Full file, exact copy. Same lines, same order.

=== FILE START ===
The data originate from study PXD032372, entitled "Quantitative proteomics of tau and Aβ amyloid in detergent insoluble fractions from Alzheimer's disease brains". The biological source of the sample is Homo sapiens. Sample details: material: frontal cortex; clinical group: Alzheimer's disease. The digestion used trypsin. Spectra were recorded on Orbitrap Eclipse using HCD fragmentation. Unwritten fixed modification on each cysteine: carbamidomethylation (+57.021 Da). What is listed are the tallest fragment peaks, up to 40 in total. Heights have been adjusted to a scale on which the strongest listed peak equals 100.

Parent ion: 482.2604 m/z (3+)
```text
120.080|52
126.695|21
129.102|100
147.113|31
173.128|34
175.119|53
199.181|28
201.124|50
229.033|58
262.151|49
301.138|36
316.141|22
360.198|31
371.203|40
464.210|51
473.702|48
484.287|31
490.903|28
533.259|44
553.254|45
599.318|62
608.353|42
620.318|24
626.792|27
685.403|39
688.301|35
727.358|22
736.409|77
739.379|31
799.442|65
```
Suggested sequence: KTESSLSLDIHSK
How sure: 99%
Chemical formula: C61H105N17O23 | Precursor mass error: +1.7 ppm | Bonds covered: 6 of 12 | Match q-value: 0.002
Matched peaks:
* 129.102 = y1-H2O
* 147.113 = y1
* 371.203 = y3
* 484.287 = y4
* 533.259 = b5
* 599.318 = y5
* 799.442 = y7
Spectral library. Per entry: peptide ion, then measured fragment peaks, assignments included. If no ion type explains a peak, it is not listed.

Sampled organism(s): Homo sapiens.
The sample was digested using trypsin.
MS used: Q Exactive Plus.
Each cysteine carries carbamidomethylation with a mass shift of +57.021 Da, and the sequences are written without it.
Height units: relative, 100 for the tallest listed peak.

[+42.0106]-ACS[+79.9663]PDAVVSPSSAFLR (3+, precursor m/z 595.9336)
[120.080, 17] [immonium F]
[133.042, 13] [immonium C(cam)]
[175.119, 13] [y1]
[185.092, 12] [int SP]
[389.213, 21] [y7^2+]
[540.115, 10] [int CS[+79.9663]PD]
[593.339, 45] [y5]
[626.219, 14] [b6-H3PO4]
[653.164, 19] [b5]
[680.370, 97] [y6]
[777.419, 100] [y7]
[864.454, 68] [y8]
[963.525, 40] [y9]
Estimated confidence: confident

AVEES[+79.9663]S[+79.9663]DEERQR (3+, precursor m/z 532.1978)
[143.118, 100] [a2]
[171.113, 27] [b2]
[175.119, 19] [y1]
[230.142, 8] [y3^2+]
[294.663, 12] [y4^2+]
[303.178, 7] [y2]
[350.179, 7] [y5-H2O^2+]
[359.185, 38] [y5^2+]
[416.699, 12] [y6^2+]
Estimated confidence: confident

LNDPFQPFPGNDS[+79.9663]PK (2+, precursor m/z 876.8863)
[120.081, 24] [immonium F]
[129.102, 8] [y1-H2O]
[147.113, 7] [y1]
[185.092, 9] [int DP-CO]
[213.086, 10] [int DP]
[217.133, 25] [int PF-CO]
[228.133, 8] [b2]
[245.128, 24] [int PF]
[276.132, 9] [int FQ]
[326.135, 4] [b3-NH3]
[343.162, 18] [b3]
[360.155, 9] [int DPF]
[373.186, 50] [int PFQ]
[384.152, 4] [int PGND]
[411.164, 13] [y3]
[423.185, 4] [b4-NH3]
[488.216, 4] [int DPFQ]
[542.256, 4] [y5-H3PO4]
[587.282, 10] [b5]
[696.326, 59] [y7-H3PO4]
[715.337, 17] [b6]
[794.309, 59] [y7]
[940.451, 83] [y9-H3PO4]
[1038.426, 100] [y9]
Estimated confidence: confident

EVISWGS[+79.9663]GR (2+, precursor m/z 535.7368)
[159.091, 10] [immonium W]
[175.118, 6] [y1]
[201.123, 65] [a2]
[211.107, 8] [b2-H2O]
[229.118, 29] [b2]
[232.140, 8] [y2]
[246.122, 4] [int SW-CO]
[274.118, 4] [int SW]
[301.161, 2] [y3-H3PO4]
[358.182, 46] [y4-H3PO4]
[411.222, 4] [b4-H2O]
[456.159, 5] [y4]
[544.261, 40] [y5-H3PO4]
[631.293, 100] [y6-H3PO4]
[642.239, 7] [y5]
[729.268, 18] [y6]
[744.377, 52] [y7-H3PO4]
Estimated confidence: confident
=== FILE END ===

The data originate from study PXD032372, entitled "Quantitative proteomics of tau and Aβ amyloid in detergent insoluble fractions from Alzheimer's disease brains". The biological source of the sample is Homo sapiens. Sample details: material: frontal cortex; clinical group: Alzheimer's disease. The digestion used trypsin. Spectra were recorded on Orbitrap Eclipse using HCD fragmentation. Unwritten fixed modification on each cysteine: carbamidomethylation (+57.021 Da). What is listed are the tallest fragment peaks, up to 40 in total. Heights have been adjusted to a scale on which the strongest listed peak equals 100.

Parent ion: 482.2604 m/z (3+)
```text
120.080|52
126.695|21
129.102|100
147.113|31
173.128|34
175.119|53
199.181|28
201.124|50
229.033|58
262.151|49
301.138|36
316.141|22
360.198|31
371.203|40
464.210|51
473.702|48
484.287|31
490.903|28
533.259|44
553.254|45
599.318|62
608.353|42
620.318|24
626.792|27
685.403|39
688.301|35
727.358|22
736.409|77
739.379|31
799.442|65
```
Suggested sequence: KTESSLSLDIHSK
How sure: 99%
Chemical formula: C61H105N17O23 | Precursor mass error: +1.7 ppm | Bonds covered: 6 of 12 | Match q-value: 0.002
Matched peaks:
* 129.102 = y1-H2O
* 147.113 = y1
* 371.203 = y3
* 484.287 = y4
* 533.259 = b5
* 599.318 = y5
* 799.442 = y7
Spectral library. Per entry: peptide ion, then measured fragment peaks, assignments included. If no ion type explains a peak, it is not listed.

Sampled organism(s): Homo sapiens.
The sample was digested using trypsin.
MS used: Q Exactive Plus.
Each cysteine carries carbamidomethylation with a mass shift of +57.021 Da, and the sequences are written without it.
Height units: relative, 100 for the tallest listed peak.

[+42.0106]-ACS[+79.9663]PDAVVSPSSAFLR (3+, precursor m/z 595.9336)
[120.080, 17] [immonium F]
[133.042, 13] [immonium C(cam)]
[175.119, 13] [y1]
[185.092, 12] [int SP]
[389.213, 21] [y7^2+]
[540.115, 10] [int CS[+79.9663]PD]
[593.339, 45] [y5]
[626.219, 14] [b6-H3PO4]
[653.164, 19] [b5]
[680.370, 97] [y6]
[777.419, 100] [y7]
[864.454, 68] [y8]
[963.525, 40] [y9]
Estimated confidence: confident

AVEES[+79.9663]S[+79.9663]DEERQR (3+, precursor m/z 532.1978)
[143.118, 100] [a2]
[171.113, 27] [b2]
[175.119, 19] [y1]
[230.142, 8] [y3^2+]
[294.663, 12] [y4^2+]
[303.178, 7] [y2]
[350.179, 7] [y5-H2O^2+]
[359.185, 38] [y5^2+]
[416.699, 12] [y6^2+]
Estimated confidence: confident

LNDPFQPFPGNDS[+79.9663]PK (2+, precursor m/z 876.8863)
[120.081, 24] [immonium F]
[129.102, 8] [y1-H2O]
[147.113, 7] [y1]
[185.092, 9] [int DP-CO]
[213.086, 10] [int DP]
[217.133, 25] [int PF-CO]
[228.133, 8] [b2]
[245.128, 24] [int PF]
[276.132, 9] [int FQ]
[326.135, 4] [b3-NH3]
[343.162, 18] [b3]
[360.155, 9] [int DPF]
[373.186, 50] [int PFQ]
[384.152, 4] [int PGND]
[411.164, 13] [y3]
[423.185, 4] [b4-NH3]
[488.216, 4] [int DPFQ]
[542.256, 4] [y5-H3PO4]
[587.282, 10] [b5]
[696.326, 59] [y7-H3PO4]
[715.337, 17] [b6]
[794.309, 59] [y7]
[940.451, 83] [y9-H3PO4]
[1038.426, 100] [y9]
Estimated confidence: confident

EVISWGS[+79.9663]GR (2+, precursor m/z 535.7368)
[159.091, 10] [immonium W]
[175.118, 6] [y1]
[201.123, 65] [a2]
[211.107, 8] [b2-H2O]
[229.118, 29] [b2]
[232.140, 8] [y2]
[246.122, 4] [int SW-CO]
[274.118, 4] [int SW]
[301.161, 2] [y3-H3PO4]
[358.182, 46] [y4-H3PO4]
[411.222, 4] [b4-H2O]
[456.159, 5] [y4]
[544.261, 40] [y5-H3PO4]
[631.293, 100] [y6-H3PO4]
[642.239, 7] [y5]
[729.268, 18] [y6]
[744.377, 52] [y7-H3PO4]
Estimated confidence: confident